Our genomes are littered with tales of our evolutionary past, including infections from retroviruses that have left their mark in the vast expanses of the human genome. While most of the endogenous retroviruses (ERVs) have lost their protein coding potential, a class of human specific ERVs (HERVs) still possess intact open reading frames. Inspired by the finding that other related repeat elements get activated during early embryogenesis, a group of talented researchers led by Joanna Wysocka, set out to investigate the function of the most recently acquired HERVs.
By analyzing published single-cell RNA-seq data of various stages of preimplantation embryogenesis for the expression of repetitive sequences, the researchers identify a large group of HERVs that are expressed in a stage-specific manner. Zooming in on HERVK, from which multiple insertions still harbour intact open reading frames (ORFs), the researchers uncover some remarkable features of this the most recently acquired HERV:
- HERVK expression starts shortly after embryonic genome activation (8-cell stage).
- Expression continues in epiblast cells of the blastocyst but is silenced in primed human embryonic stem cells (ESCs).
- OCT4 binds to the long terminal repeat (LTR) 5HS sequence of HERVK and regulates its expression.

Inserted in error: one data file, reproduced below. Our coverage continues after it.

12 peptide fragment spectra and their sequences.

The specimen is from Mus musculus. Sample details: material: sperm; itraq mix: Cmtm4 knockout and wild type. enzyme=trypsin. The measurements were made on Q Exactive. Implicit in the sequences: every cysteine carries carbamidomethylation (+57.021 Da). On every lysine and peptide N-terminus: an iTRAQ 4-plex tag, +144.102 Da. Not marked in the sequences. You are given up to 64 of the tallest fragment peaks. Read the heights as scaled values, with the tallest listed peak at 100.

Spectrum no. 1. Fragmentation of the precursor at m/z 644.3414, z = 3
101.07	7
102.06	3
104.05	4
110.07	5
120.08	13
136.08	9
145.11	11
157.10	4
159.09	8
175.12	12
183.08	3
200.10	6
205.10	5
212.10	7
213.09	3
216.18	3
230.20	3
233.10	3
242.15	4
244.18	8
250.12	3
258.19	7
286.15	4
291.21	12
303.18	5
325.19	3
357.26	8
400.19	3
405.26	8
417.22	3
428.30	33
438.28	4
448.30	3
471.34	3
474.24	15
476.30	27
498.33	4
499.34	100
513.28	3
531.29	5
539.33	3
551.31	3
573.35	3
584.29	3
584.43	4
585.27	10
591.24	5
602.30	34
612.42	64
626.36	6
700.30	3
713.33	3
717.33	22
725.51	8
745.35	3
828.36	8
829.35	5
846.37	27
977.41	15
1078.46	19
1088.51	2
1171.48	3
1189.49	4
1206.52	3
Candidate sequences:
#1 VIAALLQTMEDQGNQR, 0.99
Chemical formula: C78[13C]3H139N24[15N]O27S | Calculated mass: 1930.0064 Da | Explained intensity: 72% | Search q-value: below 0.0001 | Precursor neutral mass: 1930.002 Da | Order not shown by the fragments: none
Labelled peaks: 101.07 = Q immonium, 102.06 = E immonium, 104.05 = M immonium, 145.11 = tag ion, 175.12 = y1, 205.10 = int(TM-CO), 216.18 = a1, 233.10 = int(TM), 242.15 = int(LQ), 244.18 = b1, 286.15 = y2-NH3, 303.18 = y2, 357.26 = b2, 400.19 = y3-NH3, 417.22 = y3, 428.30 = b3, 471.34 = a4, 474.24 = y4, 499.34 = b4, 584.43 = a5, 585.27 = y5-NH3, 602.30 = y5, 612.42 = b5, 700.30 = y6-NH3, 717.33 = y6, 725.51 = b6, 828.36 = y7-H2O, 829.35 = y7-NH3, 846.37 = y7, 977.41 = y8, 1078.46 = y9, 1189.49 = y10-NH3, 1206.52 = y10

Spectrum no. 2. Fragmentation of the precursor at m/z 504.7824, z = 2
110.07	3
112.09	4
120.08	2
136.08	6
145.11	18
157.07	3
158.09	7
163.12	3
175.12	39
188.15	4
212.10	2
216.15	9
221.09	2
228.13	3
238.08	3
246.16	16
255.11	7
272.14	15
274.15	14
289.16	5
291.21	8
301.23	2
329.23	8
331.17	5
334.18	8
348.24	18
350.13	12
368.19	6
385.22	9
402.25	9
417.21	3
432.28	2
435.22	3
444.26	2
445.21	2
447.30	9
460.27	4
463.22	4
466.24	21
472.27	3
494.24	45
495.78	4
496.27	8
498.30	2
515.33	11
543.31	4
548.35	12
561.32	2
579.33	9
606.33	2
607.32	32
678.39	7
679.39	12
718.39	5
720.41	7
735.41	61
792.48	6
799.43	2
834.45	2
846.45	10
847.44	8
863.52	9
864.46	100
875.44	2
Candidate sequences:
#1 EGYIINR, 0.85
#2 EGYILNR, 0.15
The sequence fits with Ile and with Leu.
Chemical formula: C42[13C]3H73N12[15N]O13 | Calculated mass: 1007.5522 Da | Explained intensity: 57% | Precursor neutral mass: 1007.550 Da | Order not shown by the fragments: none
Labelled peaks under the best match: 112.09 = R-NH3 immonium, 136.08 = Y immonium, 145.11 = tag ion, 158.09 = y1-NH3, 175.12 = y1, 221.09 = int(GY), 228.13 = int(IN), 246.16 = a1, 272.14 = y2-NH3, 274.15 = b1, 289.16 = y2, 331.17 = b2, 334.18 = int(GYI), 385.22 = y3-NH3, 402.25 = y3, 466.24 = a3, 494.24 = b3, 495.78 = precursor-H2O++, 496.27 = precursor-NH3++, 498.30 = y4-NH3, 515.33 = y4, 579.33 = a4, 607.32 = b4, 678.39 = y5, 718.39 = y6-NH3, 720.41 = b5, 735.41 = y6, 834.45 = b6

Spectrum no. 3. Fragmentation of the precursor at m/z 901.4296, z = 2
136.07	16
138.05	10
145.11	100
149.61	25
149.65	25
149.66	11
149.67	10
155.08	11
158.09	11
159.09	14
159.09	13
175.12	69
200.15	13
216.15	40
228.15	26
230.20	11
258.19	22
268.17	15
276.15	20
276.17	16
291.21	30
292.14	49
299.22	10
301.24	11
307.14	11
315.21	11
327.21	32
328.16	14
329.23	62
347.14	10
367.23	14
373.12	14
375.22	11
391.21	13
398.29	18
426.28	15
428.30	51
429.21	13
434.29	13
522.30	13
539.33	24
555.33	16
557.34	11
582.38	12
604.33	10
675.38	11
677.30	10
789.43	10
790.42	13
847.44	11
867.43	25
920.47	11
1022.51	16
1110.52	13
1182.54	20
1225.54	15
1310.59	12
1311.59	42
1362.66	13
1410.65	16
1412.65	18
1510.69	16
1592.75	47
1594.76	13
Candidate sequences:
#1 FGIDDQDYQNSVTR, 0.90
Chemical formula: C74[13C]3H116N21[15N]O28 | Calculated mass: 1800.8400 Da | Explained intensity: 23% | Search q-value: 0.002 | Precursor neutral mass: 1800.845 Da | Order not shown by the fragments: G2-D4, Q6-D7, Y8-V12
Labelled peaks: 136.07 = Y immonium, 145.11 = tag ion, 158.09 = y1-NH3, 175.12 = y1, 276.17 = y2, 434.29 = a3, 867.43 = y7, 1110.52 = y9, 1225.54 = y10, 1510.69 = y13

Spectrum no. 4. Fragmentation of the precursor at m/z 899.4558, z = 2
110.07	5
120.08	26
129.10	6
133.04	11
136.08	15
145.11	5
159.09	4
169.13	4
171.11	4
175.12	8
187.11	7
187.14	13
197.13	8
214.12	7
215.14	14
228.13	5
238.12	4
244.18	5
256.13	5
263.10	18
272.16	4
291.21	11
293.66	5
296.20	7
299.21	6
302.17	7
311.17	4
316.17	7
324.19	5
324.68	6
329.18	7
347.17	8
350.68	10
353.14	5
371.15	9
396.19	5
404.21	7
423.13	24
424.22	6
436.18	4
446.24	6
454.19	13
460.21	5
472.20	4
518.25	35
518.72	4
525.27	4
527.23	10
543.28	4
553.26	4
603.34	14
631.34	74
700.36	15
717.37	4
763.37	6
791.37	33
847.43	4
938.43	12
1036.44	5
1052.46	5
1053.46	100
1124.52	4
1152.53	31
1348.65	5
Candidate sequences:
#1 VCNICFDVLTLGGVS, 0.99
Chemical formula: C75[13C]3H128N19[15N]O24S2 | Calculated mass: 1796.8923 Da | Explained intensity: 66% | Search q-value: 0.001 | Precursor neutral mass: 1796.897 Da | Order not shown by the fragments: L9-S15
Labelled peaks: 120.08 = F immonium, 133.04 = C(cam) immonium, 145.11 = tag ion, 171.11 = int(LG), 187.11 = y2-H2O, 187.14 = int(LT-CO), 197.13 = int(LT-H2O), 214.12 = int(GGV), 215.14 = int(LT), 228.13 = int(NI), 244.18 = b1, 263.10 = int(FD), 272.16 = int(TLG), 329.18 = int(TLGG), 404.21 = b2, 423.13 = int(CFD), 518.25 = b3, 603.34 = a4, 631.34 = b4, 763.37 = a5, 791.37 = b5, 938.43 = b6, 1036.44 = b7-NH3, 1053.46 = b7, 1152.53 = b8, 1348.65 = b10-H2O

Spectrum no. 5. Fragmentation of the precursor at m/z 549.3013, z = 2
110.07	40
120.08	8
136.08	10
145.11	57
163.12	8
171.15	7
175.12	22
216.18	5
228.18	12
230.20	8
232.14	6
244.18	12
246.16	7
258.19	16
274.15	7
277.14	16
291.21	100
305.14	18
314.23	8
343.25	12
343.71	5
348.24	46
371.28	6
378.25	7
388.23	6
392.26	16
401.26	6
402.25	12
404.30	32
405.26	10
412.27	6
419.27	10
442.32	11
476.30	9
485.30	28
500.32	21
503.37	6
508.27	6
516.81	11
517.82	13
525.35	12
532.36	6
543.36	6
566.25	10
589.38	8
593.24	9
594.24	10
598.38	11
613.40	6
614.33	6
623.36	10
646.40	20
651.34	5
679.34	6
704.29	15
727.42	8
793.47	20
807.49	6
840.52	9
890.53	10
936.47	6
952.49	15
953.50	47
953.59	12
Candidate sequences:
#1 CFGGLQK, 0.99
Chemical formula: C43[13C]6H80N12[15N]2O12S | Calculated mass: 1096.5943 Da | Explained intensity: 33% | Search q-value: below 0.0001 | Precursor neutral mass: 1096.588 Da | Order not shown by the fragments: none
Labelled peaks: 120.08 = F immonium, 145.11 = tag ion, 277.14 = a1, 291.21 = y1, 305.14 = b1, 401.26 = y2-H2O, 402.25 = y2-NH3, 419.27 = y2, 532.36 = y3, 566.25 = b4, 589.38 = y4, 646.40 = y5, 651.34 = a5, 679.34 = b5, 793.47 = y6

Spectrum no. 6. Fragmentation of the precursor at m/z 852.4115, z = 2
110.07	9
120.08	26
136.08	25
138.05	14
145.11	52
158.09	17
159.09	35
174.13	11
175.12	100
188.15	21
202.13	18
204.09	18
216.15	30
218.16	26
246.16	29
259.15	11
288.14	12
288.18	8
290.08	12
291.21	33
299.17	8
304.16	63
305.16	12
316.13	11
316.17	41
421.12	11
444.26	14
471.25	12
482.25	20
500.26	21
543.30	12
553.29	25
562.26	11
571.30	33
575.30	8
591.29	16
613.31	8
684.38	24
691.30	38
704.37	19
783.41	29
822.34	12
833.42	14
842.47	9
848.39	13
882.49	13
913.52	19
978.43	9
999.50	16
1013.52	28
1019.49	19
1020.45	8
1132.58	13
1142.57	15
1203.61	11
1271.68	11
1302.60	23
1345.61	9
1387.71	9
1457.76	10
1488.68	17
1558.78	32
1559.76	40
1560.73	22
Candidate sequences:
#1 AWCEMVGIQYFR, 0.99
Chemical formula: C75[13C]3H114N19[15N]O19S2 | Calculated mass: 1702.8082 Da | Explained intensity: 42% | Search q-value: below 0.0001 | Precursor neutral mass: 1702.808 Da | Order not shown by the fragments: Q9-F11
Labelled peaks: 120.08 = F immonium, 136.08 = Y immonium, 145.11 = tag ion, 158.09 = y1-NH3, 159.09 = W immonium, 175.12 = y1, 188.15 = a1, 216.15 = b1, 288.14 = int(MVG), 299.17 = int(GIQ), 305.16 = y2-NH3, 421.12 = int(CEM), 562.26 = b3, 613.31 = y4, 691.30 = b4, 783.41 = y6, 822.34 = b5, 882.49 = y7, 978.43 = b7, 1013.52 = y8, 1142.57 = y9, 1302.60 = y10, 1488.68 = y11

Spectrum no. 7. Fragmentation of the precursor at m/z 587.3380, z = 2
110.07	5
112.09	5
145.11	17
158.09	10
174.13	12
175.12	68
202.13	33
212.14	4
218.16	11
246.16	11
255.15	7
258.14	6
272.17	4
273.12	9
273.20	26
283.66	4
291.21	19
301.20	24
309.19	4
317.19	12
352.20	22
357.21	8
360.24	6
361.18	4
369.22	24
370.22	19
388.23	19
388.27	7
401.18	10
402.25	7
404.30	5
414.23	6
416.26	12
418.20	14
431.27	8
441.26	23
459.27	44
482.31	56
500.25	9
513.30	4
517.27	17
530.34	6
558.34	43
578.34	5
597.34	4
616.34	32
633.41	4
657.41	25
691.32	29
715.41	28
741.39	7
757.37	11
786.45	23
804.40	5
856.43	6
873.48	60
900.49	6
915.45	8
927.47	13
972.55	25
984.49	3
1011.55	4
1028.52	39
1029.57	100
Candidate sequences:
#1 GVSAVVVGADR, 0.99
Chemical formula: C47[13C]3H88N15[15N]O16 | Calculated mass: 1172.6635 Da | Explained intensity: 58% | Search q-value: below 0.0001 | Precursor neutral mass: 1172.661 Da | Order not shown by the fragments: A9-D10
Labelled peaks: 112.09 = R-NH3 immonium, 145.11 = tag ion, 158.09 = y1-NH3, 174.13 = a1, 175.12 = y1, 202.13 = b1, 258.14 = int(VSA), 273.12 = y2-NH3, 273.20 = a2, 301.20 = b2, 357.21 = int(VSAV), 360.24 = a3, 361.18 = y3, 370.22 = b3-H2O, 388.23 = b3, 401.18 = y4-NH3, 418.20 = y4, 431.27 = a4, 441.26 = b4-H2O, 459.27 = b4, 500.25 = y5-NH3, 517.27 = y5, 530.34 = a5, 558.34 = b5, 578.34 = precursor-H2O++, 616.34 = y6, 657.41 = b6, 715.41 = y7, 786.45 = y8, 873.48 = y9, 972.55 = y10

- In ESCs LTR5HS in silenced by DNA methylation, preventing its activation even in the presence of OCT4.
- Induction of HERVK transcription leads to the expression of retroviral proteins and formation of viral like particles.
- Nuclear export of viral RNAs by the small accessory protein Rec triggers the innate antiviral immune response and prevents retroviral (re-)infection of the host cell.
- Rec also interacts with 3’ UTRs of host mRNAs and influences their translation efficiency.
Based on these findings the researchers extrapolate that a similar activation of HERVK could also be present during germ cell development, which is characterized by global DNA hypomethylation and the expression of OCT4. They further suggest that the HERVK-triggered innate immune response could be an evolutionarily conserved mechanism to protect embryos and germ cells from (retro-)viral infection.
Go and check out all the infectious details over at Nature, April 2015.